A team from Cleveland, Ohio, USA, evaluated gastroenterologist-administered propofol versus meperidine and midazolam for advanced upper endoscopy.
A total of 75 patients undergoing endoscopic retrograde cholangiopancreatography (ERCP) and endoscopic ultrasonography (EUS) were included in the study.
They were randomized to either gastroenterologist-administered propofol (n = 38) or meperidine/midazolam (n = 37) for the procedures.
Monitoring with capnography allowed for rapid titration of propofol at the earliest signs of respiratory depression.
Visual analogue scales were used to measure tolerance and satisfaction.
The return to baseline for both activity and food intake 24 hours after the procedure were measured.
The groups had similar physiological outcomes and satisfaction.
Patients receiving propofol had shorter recovery times. They also had a higher recovery of both baseline activity level and dietary intake 24 hours after the procedure.
An incremental cost-effectiveness analysis was conducted using these figures.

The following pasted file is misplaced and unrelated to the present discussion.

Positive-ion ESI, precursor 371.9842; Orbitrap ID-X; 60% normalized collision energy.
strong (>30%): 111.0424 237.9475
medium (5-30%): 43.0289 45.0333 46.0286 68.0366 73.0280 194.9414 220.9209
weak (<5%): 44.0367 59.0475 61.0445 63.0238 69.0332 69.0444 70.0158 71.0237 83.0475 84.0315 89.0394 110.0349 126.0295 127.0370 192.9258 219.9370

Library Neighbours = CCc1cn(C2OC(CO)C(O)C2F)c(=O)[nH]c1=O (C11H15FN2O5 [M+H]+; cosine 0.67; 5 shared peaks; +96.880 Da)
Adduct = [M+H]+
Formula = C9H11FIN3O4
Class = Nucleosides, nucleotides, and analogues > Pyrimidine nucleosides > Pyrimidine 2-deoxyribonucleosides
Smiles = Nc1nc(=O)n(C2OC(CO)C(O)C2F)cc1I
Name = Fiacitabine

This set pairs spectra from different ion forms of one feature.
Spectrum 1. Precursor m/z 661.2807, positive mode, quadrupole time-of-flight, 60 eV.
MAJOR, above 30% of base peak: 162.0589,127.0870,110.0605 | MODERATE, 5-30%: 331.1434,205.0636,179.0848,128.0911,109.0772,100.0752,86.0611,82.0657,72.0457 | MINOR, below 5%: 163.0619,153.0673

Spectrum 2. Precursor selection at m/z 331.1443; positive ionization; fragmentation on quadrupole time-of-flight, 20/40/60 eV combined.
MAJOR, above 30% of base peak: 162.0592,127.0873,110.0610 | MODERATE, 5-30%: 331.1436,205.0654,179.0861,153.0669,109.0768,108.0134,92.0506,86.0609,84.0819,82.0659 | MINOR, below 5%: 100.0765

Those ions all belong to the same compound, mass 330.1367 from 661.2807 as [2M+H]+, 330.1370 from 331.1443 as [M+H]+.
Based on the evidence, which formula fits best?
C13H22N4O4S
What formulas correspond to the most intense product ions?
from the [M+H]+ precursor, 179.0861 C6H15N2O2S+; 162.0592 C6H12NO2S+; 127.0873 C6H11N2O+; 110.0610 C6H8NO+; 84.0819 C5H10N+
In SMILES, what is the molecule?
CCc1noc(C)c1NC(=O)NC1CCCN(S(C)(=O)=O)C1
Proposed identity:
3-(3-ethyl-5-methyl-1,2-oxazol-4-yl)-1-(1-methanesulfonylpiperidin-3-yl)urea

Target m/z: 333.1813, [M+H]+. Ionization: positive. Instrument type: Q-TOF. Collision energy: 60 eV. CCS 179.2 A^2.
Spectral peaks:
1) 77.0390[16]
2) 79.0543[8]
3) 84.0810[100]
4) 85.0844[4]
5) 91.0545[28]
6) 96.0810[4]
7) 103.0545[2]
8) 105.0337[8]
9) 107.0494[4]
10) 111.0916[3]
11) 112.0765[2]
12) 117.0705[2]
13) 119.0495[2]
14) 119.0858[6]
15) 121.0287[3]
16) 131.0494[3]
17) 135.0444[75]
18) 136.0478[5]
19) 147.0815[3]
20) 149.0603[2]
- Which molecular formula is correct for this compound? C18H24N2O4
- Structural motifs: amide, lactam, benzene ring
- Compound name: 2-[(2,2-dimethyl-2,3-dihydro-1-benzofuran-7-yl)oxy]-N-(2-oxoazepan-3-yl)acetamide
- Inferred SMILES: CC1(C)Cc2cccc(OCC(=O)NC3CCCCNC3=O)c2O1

| Gastroenterologist-administered propofol cost an additional $403 per patient.
| Gastroenterology |
The authors found that gastroenterologist-administered propofol cost an additional $403 per additional patient, when compared with standard sedation and analgesia. This was for when patients were fully recovered, with respect to activity level and food intake.
Sensitivity analysis indicated that the only model in which propofol administration would become the dominant strategy was with its administration by a registered nurse.
John J. Vargo, of the Cleveland Clinic Foundation, said on behalf his colleagues, "Gastroenterologist-administered propofol, using monitoring with capnography, is similar to meperidine/midazolam for both physiological outcomes and patient/endoscopist satisfaction."
"Propofol leads to significantly improved recovery of baseline activity and food intake 24 hours after the procedure," he added.
"Our model suggests that propofol would be more cost-effective than meperidine and midazolam for ERCP and EUS if registered nurse administration were possible," he concluded.
In an accompanying Editorial, authors Michael F. Byrne and John Baillie, of Duke University Medical Center, Durham, North Carolina, USA, comment, "The study suggests that gastroenterologist-administered propofol is safe and effective, but expensive.
"We expect that it will stimulate further controlled studies evaluating the safety of propofol administered by both physicians and nurses with appropriate training.
"However, the jury is still out regarding the place of propofol in modern gastrointestinal endoscopy."